Data lines etc. (shown on FIG. 2) couple the IOC, BS, and CPU to the MMS 300-B via the M55 300-A. Two such lines are shown for each unit on FIG. 3 although it is understood that they encompass all the lines of FIG. 2. Assuming that the IOC desires to perform a write cycle into an addressed location of a particular memory module; then the data is applied to the appropriate Data lines, moreover the write flag signal is applied to the Read/Write lines, the appropriate address signals where data is to be stored is applied to the Address lines; and the appropriate portions (i.e., bytes) of data to be written into the selected address is selected by applying the appropriate signals to the Write Mask lines, 206 and finally if more than one cycle is desired by the IOC a signal is applied to the Reservation line 207. When all these signals have been applied and have been checked for validity and the selected MMS module is not busy, then the Go signal of the IOC is allowed to be sent to the MMS indicating that all information is on the lines.
On a read cycle, similar lines are utilized; however a Strobe Unit 357 is located in MMS 300-13 is enabled to indicate the information is available from the MMS. When AND gate 329 and amplifier 330 of Strobe Unit 357 is enabled the information on the group of Data lines, etc. is routed to Steering Unit 318 which directs the information to the appropriate requesting unit (the IOC in this case).
Referring now to FIGS. 4A and 413 there is shown an overall block diagram of the Main Store Sequencer. In order to view the Main Store Sequencer in proper perspective FIG. 4A should be viewed in conjunction with FIG. 4B, and with FIG. 4A being placed on the left of FIG. 48. Three connectors 40], 402, and 403, receive signals from the IOC, the CPU and the buffer store (not shown in this Figure) respectively and distribute these signals to various elements of the MSS. Three connectors 404, 405 and 406 receive signals from the M88 unit and distribute these signals to the IOC, to the CPU and to the buffer store respectively. A connector 433 receives signals from various elements of the M88 and delivers them to main memory. not shown; while another connector 435 receives signals from main memory and delivers them to the MSS.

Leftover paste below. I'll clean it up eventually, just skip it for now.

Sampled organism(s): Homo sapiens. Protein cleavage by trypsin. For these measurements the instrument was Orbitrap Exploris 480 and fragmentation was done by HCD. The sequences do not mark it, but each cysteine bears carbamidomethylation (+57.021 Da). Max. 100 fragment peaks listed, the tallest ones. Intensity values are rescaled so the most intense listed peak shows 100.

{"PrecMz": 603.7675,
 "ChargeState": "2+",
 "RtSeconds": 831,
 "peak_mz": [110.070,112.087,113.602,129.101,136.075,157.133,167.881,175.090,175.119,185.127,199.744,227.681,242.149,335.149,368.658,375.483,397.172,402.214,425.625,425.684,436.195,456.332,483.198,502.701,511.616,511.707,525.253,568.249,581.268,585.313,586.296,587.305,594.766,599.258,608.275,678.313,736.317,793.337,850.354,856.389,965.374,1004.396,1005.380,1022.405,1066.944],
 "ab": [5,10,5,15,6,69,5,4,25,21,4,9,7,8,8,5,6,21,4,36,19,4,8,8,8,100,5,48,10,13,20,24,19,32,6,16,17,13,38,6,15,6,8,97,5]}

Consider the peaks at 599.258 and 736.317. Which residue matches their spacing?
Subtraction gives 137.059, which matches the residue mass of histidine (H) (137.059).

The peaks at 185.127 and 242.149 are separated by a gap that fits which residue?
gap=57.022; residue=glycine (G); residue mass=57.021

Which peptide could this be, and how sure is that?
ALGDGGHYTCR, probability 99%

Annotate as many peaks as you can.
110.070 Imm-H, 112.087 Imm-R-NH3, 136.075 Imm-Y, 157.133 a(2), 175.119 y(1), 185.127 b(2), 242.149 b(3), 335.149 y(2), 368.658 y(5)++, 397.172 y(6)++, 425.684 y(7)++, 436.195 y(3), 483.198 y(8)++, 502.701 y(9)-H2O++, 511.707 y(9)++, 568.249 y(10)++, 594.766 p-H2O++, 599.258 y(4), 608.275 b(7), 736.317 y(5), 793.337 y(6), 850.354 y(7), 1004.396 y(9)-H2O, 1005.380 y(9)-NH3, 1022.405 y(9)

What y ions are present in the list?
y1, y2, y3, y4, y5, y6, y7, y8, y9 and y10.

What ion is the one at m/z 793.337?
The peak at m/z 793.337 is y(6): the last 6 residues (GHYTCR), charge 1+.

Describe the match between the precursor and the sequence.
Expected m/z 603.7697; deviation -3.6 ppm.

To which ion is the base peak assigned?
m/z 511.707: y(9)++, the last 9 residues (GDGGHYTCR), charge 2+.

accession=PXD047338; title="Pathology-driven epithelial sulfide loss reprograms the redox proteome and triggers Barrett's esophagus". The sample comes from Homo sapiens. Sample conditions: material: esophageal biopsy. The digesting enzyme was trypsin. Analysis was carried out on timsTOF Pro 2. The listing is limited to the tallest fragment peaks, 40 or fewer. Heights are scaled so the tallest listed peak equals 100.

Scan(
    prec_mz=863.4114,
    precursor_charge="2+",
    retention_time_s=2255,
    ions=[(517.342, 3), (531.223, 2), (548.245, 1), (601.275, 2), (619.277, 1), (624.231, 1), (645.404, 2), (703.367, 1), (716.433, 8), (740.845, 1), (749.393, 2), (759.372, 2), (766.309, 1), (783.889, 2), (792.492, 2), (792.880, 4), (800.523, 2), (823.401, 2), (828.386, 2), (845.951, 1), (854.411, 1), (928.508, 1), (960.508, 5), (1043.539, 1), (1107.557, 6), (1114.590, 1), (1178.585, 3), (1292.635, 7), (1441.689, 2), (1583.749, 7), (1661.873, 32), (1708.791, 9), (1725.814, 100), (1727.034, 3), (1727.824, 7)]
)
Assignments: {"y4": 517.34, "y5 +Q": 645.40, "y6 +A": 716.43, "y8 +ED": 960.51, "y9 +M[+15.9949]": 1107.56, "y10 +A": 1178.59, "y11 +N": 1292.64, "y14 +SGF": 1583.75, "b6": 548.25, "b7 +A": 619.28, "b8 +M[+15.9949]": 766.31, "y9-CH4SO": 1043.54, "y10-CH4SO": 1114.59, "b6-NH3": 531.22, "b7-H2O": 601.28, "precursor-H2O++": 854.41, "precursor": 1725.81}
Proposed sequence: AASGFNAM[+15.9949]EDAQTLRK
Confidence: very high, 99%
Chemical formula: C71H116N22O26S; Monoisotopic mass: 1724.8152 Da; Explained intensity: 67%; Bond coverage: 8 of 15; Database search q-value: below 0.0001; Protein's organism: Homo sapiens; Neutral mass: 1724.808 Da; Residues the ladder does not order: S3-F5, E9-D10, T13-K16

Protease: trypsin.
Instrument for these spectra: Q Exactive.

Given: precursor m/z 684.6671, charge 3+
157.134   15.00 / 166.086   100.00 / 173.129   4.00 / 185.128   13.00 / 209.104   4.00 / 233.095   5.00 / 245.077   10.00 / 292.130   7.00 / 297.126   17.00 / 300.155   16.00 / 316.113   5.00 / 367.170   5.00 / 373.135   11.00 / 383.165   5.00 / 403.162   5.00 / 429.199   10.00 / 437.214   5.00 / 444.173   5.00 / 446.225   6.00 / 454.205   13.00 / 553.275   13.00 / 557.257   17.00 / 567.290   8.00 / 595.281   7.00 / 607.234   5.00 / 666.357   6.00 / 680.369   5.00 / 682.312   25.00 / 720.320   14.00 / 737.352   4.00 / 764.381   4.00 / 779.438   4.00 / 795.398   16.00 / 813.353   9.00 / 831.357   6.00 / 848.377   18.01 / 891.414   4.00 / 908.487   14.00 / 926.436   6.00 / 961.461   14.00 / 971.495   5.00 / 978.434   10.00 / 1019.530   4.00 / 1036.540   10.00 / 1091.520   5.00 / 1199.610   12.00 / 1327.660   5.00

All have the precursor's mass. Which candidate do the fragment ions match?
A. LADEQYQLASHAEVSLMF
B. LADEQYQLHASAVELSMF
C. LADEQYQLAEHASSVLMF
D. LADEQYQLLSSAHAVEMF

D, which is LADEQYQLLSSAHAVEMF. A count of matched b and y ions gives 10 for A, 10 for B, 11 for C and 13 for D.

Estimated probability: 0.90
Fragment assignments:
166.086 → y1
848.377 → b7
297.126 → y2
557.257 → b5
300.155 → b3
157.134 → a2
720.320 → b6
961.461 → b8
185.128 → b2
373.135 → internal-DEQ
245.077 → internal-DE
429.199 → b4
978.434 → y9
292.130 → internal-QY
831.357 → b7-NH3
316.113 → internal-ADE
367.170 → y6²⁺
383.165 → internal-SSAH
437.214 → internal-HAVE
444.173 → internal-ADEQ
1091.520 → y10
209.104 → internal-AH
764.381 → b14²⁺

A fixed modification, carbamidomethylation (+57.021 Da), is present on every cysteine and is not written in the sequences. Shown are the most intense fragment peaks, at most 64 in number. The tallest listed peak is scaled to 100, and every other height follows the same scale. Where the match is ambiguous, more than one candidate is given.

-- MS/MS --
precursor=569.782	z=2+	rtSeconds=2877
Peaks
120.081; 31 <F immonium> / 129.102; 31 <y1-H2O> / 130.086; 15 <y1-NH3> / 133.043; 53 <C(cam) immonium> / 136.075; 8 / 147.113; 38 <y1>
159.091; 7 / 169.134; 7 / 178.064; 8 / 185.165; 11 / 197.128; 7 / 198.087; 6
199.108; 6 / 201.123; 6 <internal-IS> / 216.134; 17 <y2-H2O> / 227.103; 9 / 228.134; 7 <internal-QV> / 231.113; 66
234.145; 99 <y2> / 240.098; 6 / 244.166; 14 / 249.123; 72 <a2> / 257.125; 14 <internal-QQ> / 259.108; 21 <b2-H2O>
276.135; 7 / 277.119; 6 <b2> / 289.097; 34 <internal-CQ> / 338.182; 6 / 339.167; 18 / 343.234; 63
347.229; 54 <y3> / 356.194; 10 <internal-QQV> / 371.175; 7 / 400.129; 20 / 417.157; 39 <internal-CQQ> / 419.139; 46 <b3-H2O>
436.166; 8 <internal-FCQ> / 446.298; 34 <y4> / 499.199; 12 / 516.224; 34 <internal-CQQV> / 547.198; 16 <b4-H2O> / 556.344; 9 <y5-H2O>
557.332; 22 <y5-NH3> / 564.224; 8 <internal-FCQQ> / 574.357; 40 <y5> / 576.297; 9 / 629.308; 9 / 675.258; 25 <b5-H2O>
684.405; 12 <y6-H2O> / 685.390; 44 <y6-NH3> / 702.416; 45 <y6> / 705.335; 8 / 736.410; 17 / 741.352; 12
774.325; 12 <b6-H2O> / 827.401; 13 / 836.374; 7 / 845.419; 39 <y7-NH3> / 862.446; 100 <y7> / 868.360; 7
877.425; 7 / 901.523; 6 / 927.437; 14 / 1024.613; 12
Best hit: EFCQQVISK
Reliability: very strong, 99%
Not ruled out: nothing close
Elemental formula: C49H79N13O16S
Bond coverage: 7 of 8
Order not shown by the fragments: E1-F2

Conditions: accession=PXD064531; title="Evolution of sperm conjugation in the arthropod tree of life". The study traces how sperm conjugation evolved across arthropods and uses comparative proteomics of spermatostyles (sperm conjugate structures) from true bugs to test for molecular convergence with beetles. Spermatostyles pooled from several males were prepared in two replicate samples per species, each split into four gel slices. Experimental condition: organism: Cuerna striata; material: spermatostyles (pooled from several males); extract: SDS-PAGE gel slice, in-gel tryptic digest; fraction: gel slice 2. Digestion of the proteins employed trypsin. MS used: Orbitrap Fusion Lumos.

Assume that it is desired to perform a write operation into main memory from the IOC. Certain start parameters in the form of electronic signals are applied to the M88 via the IOC connector 401. The start parameters may include data signals, address signals, write mask signals and data parity signals. The address signals are applied to the main memory via an address select switch 411. Data from the IOC is transmitted via connector 401 to lO/CP Write Switch 428 and bidirectional bus 434. The data is checked for parity errors by parity checker 408 and is sent to the IO/CP Write Switch on its way to the bidirectional bus 434. Also the address information is checked for address parity errors by IOC Address Parity Checker 409, and is forwarded to the main memory via Address Select unit 411 and bus 433. If a data error is detected, a Write Abort signal is sent to the MMS. Write mask information is also applied to the connector 401 from the IOC and delivered to CP/IOC Write Mask Information Switch 415 and Write Mask Parity Checker 407. The Write Mask Information is then applied to the bus 433 via the switch 415 to indicate which of 8 bytes of data is to be written into memory. Simultaneously, the information assumed for the example above and a Go signal is delivered to the M88 from the IOC to the connector 401; whereupon the Go signal is applied to Priority Resolution Network 419 which in turn determines if the addressed memory module is busy or not and moreover arbitrates any simultaneous requests from other units and selects the particular memory module via Module Select Unit 420 and then informs the appropriate module selected that the information is ready for its use. When the main memory has received the information sent by the IOC an acknowledge signal is sent to the IOC via unidirectional bus 435, through IOC receivers 430 and connector 404. Moreover the main memory issues the appropriate module busy signal via unidirectional bus 435 to timing control 422. The timing control provides control functions such as determining when the write data is transmitted to the bus or when the error signals may be received from the main memory module via bus 435 and receivers 430, 431, or 432. Write data operations are similarly performed by the CPU utilizing its respective write data information, write mask information, address information, parity checkers and Go signals.